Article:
What Do You Call a Round of Black Holes: Crunch? Scream?

What do you call a black hole? Anything you want, the old joke goes, as long as you don’t call it late for lunch. Black holes, after all, are nothing but food cravings.

But what do you call a collection of black holes? The question has taken a tumult among astronomers inspired by the recent news of dozens of black holes buzzing around the center of a nearby cluster of stars.

Over the past few years, instruments such as the LIGO and Virgo gravitational wave detectors have recorded space-time vibrations of black hole collisions, making it clear beyond doubt that these monotonous concentrations of nothing exist only is ubiquitous. Astronomers predict that a large number of these Einsteinian creatures will be used when the next generation of gravitational wave antennas are in use. What will they call?

There are gaggles of geese, whale pods and crows kills. What term would do justice to the peculiarity of black holes? Mass? Colander? Scream?

Jocelyn Kelly Holley-Bockelmann, an astrophysicist at Vanderbilt University, and colleagues are developing an international project called Laser Interferometer Space Antenna, or LISA, that will be able to detect collisions between black holes of all sizes throughout the universe. She was trying to hold a Zoom meeting of the group recently “when one of the members said that his daughter was wondering what you call a collection of black holes – and then the meeting fell apart , with everyone trying to lift each other up, ”he said. by email. “Every time I saw a hint, I had to stop and giggle like a loon, which saddened us all the more.”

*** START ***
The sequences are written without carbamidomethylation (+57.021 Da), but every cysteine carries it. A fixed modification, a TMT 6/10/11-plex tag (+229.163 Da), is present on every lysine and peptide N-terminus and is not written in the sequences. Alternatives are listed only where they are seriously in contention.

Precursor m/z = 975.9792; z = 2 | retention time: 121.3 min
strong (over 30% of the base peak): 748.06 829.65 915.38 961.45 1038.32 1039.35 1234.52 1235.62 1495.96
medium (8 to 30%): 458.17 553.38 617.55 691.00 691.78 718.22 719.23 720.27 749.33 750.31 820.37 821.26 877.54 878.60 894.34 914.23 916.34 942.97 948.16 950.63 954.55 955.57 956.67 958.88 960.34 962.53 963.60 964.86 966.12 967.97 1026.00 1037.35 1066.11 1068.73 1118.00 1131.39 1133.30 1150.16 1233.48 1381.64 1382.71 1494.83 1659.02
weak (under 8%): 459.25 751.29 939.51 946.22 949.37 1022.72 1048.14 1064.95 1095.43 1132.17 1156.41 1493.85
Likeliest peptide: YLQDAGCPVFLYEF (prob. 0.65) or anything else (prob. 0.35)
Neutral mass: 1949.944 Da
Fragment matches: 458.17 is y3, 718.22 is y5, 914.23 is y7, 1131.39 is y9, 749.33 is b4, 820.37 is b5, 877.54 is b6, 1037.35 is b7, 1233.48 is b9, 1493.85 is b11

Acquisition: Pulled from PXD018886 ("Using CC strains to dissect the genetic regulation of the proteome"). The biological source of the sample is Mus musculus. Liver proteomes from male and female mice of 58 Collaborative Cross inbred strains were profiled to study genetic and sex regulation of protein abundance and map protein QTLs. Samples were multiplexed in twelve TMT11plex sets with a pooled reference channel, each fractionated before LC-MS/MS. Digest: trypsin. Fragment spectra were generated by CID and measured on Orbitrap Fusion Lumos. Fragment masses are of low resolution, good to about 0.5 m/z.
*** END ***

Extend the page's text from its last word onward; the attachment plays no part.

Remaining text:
The question was crowds on Twitter recently as part of what NASA has begun to call black hole week (April 12-16). Among the large number of candidates so far: Crunch. A mosh pit. Silence. Brecknock. A hive. Enigma. Or my favorite for his association with my youth: the Albert Hall of black holes.

The number of known black holes will only increase. LISA will be able to detect so-called primordial black holes, if any, from the early moments of the Big Bang, as well as more recent ones, essentially introducing “black hole smorgasbord to researchers,” Dr. Holly -Bockelmann said. The antenna will not fly until 2034, he added, “so it’s time to find out the term if and when we need it!” The International Astronomical Union, which regulates cosmic names, has no rules on “co-ops,” he added, so it is up to the people to decide.

Dr. Holly-Bockelmann, among her personal choices, was a black hole “void”. ”My own candidate is a” disaster “of black holes, as the word disaster is rooted in Latin” astro “- star – and, later, the Italian term for” starless. “

The previous week of black holes was in the fall of 2019, when NASA replayed some of the cosmic news that sounds more terrifying, including black holes exploding, stargazing or preparing to eat their neighborhoods. Now, against the backdrop of a global pandemic, black holes offer respite and reminders of how small and fleeting our own troubles are in the grandest plan. Black holes have become cat videos of astronomy.